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Originally Posted by Koniakki
Care to explain your statement?
Taken from Jonnyguru. Unless this is not his PSU I don't understand why you are spreading such a wrong info.
That thing is pulling 90% Eff. at 40% Load.
Efficiency varies depending on the PSU. There is nothing wrong about my info at all. There IS such a thing as PSU overkill. If you are running your PSU at a very low load percentage, you are running at a much lower efficiency. When you're starting with a PSU that isn't Platinum rated like the AX1200i, it matters much more.
For example, this PSU varies by up to 15% when you run it at a 30% cold load.
One unit does not tell the story of all scenarios, and therefore a blanket statement cannot be made.
Regardless of whether he is only losing 3 to 4% efficiency by running it at 40% load, my argument still stands that as dies shrink and power consumption continues to decrease and performance per watt increases, 1200W PSUs will not be required to run high end rigs, so there is no 'future proofing' in that investment.
Like I said, if you plan on going Tri or Quad SLI within the next year or two, there's nothing wrong with it. But if you're going to run your CPU at stock with the stock cooler, and run SLI for the forseeable future, I see no reason to not save the $100 or so you could save by buying a more reasonable PSU, and investing that in a better CPU or better GPU, SSD, and so on.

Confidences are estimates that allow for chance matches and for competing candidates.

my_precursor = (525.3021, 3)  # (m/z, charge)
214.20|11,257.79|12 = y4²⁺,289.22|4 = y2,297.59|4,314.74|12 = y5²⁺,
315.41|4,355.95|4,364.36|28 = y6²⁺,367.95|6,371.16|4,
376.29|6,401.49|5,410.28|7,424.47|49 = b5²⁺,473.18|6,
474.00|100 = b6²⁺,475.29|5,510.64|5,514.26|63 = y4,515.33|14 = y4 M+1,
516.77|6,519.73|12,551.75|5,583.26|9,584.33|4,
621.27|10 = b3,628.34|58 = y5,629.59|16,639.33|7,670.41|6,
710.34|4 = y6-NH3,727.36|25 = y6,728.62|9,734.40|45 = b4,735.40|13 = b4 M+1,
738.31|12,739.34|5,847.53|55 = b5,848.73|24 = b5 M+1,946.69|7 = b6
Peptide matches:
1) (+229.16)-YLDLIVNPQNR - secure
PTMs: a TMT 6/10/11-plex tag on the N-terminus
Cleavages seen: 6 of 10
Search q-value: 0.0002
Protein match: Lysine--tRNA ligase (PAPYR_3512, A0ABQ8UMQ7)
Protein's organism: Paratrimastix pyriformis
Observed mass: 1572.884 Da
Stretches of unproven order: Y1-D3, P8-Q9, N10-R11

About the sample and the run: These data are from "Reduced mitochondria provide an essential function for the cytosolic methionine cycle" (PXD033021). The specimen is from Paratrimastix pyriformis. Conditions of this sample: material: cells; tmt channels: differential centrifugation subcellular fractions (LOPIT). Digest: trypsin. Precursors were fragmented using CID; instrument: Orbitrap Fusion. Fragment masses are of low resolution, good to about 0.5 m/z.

That is my argument. To some people $$ is not a big factor. That's fine. To each their own. However, I absolutely was not spreading misinformation. PSU's vary wildly in efficiency depending on the PSU in question. The general rule of thumb is to buy a PSU that you will load to 50 to 60%. An SLI 780 Ti rig, as tested by Guru3D, pulls 617W from the wall, so roughly 520W from a gold rated PSU itself. Given the fact that his CPU is at stock and his cards are at stock (AFAIK), he would match those numbers. That is roughly 42% load on an AX1200i. Sure he's only losing a few percent of efficiency, but on another PSU it may be as much as 10% plus.
Either way, to each their own. I have no issue with it, but i have to disagree with you on the statement of my misinformation.
Perhaps I should've been more specific about the PSU in question. His PSU isn't affected as much by the load differential, and is already a Platinum Plus PSU, so the pocket cost difference isn't substantial at all.
K, end of this OT argument. Edited by HighTemplar - 11/17/13 at 9:09am